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Mubarak trial put on hold in Egypt

By Mohamed Fadel Fahmy, For CNN
October 30, 2011 -- Updated 1247 GMT (2047 HKT)
Ousted Egyptian president Hosni Mubarak lies on a stretcher as he is wheeled into a courtroom in Cairo on September 7, 2011.
Ousted Egyptian president Hosni Mubarak lies on a stretcher as he is wheeled into a courtroom in Cairo on September 7, 2011.
STORY HIGHLIGHTS
  • NEW: The judge is not firm enough, a lawyer for one of the victims says
  • Lawyers for the victims want Judge Ahmed Refaat replaced
  • If a higher court rules he cannot preside over the case, it must begin from scratch
  • Mubarak, his sons and a former minister face charges over the killing of protesters

Cairo, Egypt (CNN) -- The trial of former Egyptian President Hosni Mubarak was put on hold for two months pending a decision on whether to replace the judge, his lawyer told CNN on Sunday.

The delay comes because attorneys for victims of the uprising that toppled Mubarak objected to the judge presiding over the case, said the lawyer, Farid El Deeb.

"The judge is not firm enough, " said Khaled Abu Bakr, a lawyer representing one of the victims. "He did not allow many of them into the court and did not give them enough time to ask their questions, especially in the testimony of General Tantawi."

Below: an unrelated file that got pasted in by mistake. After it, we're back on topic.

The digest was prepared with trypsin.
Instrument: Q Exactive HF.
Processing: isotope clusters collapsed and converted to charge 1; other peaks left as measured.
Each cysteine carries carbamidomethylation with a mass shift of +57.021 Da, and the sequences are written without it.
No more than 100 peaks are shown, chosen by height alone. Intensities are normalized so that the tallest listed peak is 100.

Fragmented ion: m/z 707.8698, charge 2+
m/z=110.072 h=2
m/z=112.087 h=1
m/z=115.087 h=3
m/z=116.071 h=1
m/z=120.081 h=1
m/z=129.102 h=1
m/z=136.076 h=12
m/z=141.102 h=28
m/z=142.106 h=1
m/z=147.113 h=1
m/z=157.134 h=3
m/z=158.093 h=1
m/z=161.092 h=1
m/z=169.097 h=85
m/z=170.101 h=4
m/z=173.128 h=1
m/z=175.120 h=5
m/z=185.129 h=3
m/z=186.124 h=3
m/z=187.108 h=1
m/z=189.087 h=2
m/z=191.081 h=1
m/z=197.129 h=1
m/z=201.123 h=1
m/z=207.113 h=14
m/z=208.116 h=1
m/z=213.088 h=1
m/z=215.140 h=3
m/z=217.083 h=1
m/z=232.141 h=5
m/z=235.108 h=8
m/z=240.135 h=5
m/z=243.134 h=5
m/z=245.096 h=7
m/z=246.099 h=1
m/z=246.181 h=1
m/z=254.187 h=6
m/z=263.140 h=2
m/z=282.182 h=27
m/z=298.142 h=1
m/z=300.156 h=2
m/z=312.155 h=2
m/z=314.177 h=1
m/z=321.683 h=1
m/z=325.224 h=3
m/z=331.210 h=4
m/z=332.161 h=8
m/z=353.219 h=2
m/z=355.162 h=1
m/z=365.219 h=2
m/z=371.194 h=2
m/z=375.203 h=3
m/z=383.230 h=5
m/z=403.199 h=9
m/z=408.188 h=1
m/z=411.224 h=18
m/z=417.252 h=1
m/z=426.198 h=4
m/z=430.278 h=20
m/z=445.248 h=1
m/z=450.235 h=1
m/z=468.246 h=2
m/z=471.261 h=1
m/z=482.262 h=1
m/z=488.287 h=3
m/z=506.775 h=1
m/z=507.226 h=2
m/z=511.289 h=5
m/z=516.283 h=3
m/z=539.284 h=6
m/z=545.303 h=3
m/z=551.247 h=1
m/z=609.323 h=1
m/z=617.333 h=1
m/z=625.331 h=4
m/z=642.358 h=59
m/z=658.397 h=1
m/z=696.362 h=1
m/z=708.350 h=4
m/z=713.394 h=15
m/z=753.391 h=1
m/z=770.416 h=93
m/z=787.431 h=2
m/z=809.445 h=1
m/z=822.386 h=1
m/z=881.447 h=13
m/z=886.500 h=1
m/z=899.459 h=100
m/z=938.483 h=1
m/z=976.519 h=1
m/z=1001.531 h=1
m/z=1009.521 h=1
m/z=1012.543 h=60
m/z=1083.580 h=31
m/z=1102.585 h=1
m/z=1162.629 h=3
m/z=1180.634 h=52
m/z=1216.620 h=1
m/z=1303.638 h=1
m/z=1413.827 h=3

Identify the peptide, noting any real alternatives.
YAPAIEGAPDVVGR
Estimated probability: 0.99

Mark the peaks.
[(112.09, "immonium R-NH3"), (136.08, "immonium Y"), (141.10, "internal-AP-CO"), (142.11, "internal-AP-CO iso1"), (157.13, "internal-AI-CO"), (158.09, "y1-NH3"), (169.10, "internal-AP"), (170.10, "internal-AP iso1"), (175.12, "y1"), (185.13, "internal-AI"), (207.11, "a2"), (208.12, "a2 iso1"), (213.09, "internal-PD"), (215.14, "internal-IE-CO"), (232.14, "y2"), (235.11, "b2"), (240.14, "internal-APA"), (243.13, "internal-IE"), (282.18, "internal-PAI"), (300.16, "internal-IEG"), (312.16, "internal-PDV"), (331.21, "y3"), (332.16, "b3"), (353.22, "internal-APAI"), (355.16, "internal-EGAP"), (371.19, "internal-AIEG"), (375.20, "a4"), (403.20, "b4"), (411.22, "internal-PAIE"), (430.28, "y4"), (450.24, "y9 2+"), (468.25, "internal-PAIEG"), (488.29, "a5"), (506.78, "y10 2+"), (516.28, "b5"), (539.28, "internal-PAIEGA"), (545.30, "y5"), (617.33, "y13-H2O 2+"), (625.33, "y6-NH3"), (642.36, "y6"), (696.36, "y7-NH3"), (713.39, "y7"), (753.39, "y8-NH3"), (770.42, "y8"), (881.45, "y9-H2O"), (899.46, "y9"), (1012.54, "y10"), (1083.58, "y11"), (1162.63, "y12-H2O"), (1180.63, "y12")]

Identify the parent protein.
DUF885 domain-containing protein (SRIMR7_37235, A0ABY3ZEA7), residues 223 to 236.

Field Marshal Mohamed Hussein Tantawi is the head of Egypt's Supreme Council of the Armed Forces --effectively the interim ruler of Egypt.

If their objection to Judge Ahmed Refaat is upheld, the trial must start over with a new judge.

A panel is due to consider Refaat's position on December 26. On Sunday, he set the next hearing in the case for December 28.

The decision was announced in a hearing lasting about a minute, in the presence of Mubarak, his sons and former Interior Minister Habib El Adly, all of whom were in court.

Refaat ordered them to remain in custody while the case is in legal limbo.

They face charges over the killing of protesters in the demonstrations that led Mubarak to resign in February, and over corruption while in office.

Lawyers representing the families of the dead protesters petitioned a higher court demanding a new panel of judges because of "unfair treatment of lawyers representing civilians."

They also objected to other matters including the "unexplained secrecy of testimony of high-profile witnesses crucial to the fate of the case," according to the motion.

They filed their objection after Tantawi testified behind closed doors in the trial.

The high court judge who was originally supposed to consider Refaat's fitness to judge the case stepped aside earlier.

Abu Bakr said he did not know why the judge recused himself, but said he may have a conflict of interests due to a previous associated with Refaat.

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